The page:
Graham Hamley, PhD Researcher at the Strathclyde Centre for Environmental Law and Governance (SCELG)
Tell us a bit about yourself...
I’m a first year PhD student within the Strathclyde Centre for Environmental Law and Governance (SCELG). I earned my LLB in Scots Law from the University of Dundee and an LLM in Global Environment and Climate Change Law from the University of Edinburgh. After I graduated from my LLM in 2011, I worked as a legal consultant for a variety of international development organisations, including the United Nations Food and Agriculture Organisation, the World Organization for Animal Health and the World Bank. Most recently, I worked as a team leader at the World Bank in Washington DC where we conducted comparative legal analysis on national agriculture laws across the world. I also worked at a business-focused climate change charity, helping corporations understand the climate impacts of their supply chains. Having spent the last few years living in London and then the US, I returned to Scotland in October 2018 to begin my PhD.
Why did you choose Strathclyde for your postgraduate research study?
The main reason I chose Strathclyde was because I wanted to work with Professor Elisa Morgera and the wider SCELG team. SCELG has developed a strong reputation as a leading research centre on environmental law —especially ocean governance — given its central role in the recently established GCRF-funded One Ocean Hub, also headed by Professor Morgera. I am really excited to be working with this accomplished and ground-breaking group of researchers.
Tell us about the nature of your research?
Humans are dependent on marine biodiversity in a variety of ways: as a source of food, biomedical research and a significant portion of the oxygen that we breathe. Unfortunately, despite this, marine biodiversity continues to degrade and diminish as a result of human drivers, including overfishing, pollution and climate change. With this in mind, through my research I aim to demonstrate that stronger protection of marine biodiversity is not only an environmental issue, but a human rights issue as well, and is a fundamental requirement for the protection and fulfilment of the human right to health.
What do you like about your research area?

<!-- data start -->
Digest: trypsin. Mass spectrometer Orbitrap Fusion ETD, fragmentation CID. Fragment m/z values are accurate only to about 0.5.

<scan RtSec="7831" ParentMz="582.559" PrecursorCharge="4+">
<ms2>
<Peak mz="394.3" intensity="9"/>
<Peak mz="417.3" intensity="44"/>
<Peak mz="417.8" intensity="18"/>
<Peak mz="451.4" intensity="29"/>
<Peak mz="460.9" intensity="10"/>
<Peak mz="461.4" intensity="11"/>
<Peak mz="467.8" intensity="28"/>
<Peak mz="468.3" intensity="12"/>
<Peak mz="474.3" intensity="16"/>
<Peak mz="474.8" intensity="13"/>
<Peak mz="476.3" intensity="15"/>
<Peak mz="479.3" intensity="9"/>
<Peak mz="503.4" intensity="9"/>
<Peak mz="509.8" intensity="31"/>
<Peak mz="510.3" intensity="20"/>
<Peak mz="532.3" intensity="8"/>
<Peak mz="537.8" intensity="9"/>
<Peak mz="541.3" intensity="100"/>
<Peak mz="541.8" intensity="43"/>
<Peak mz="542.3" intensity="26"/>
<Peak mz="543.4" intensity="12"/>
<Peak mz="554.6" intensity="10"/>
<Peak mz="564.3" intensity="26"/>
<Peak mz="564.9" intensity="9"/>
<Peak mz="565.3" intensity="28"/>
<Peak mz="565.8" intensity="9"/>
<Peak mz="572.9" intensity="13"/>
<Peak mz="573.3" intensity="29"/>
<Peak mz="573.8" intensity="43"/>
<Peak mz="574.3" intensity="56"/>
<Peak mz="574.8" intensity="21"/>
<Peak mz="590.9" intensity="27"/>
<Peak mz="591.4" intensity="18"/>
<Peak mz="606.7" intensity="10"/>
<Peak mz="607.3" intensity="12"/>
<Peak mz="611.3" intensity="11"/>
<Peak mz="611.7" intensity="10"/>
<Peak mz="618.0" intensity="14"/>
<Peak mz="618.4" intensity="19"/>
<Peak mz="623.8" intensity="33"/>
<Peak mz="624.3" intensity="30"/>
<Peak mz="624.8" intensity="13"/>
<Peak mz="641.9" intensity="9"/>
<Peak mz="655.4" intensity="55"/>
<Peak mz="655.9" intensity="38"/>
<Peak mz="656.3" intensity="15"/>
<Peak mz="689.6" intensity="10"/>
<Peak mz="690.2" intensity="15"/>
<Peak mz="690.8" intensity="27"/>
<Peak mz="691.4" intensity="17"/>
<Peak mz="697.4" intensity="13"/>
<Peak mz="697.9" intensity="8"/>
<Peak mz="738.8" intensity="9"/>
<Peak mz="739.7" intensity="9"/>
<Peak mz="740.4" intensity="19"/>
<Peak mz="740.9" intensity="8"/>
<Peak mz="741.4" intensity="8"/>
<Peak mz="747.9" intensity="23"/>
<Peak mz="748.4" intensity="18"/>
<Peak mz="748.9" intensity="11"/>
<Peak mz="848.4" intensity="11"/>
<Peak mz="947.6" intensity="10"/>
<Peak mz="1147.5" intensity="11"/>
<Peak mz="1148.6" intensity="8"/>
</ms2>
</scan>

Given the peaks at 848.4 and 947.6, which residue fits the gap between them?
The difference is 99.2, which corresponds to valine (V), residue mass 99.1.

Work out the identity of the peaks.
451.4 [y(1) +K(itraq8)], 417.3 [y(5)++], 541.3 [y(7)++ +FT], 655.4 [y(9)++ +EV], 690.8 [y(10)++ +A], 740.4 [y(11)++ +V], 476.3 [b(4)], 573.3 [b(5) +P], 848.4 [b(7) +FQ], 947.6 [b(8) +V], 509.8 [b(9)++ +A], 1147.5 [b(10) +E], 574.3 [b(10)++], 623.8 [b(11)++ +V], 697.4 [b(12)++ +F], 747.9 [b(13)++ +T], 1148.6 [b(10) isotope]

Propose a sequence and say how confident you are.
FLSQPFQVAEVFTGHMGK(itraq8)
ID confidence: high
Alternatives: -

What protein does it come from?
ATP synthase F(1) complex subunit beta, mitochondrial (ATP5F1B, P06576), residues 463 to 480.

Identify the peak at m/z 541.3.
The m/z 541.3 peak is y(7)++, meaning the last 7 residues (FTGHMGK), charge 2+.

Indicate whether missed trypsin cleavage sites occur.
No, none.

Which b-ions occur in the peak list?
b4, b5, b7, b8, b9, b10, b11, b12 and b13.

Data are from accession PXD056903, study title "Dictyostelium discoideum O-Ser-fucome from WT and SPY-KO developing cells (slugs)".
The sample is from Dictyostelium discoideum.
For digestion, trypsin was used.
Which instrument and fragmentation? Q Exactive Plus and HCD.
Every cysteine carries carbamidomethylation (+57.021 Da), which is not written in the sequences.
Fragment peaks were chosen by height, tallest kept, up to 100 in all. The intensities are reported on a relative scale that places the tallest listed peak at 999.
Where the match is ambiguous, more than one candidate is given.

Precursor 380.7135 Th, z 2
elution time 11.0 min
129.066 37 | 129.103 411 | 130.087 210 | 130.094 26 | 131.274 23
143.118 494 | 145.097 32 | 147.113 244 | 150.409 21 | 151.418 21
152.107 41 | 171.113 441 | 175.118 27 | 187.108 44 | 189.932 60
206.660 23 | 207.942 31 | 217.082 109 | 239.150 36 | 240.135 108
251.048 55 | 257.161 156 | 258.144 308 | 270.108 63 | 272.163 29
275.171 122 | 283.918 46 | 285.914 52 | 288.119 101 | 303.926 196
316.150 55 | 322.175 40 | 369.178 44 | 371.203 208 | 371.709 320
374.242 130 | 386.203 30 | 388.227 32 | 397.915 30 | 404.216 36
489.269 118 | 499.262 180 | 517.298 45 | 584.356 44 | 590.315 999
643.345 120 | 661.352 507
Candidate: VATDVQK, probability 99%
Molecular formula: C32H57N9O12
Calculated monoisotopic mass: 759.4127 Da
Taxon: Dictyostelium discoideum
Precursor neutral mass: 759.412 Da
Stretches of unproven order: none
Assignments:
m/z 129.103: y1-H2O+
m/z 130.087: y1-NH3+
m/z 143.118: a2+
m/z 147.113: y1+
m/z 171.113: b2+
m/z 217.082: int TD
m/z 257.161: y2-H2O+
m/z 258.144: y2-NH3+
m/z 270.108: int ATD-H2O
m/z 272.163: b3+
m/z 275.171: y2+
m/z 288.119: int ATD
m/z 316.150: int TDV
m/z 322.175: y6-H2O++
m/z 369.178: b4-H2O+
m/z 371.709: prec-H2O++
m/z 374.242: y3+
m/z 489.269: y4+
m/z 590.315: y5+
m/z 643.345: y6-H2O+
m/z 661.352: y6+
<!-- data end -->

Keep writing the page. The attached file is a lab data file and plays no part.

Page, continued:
I have always had a profound passion for and interest in the ocean. I take every opportunity I can get to spend time near the water, whether I’m surfing, scuba diving or just being by the sea. My research area has allowed me to make my passion my everyday focus. I’m excited to be able to learn more about this area and make my own contribution to the realm of ocean governance.
What’s the Strathclyde research community like?
Before starting at Strathclyde I was frequently told that a PhD can be a lonely and isolating experience, but I have found my own experience to be quite the opposite. We are an incredibly close-knit and supportive family, and the university staff are always on hand to help answer any questions you may have.
What are the Strathclyde facilities like?
On a daily basis, I mainly make use of the HASS graduate school facilities, which give me the structure and friendly office environment that I personally need to work well. The gym is also fantastic, and easily accessible in the heart of the university campus.
Tell us about the support from your supervisor and the wider Strathclyde team?
The support that I have received thus far at Strathclyde has been exceptional. I set up regular meetings with my supervisors, who help me define the focus and direction of my research. I’m very appreciative of their availability and that they make time to meet with me whenever necessary. I am also continuously impressed by the willingness of the entire Strathclyde team to take time out of their day to talk with me to discuss my research or help me work through challenges.
What's the best thing about Strathclyde?
In addition to the people themselves that make Strathclyde a fun and supportive place to be, I personally love that Strathclyde seems to bridge the gap between theory and practice, allowing you to understand how academia fits into the bigger picture of actions that ultimately work together to achieve tangible change in the world.
What would you like to do after your PhD?
After my PhD I would like to return to work in international organisations (ideally IUCN or the United Nations), where I would like to focus upon the use of law to achieve protection and sustainable use of the ocean.